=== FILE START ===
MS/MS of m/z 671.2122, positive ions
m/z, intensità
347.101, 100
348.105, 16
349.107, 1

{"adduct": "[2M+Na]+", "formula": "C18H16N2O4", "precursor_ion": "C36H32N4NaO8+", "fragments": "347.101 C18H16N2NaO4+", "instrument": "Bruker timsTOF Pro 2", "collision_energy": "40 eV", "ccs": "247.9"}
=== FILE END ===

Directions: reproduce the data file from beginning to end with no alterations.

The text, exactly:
MS/MS of m/z 671.2122, positive ions
m/z, intensità
347.101, 100
348.105, 16
349.107, 1

{"adduct": "[2M+Na]+", "formula": "C18H16N2O4", "precursor_ion": "C36H32N4NaO8+", "fragments": "347.101 C18H16N2NaO4+", "instrument": "Bruker timsTOF Pro 2", "collision_energy": "40 eV", "ccs": "247.9"}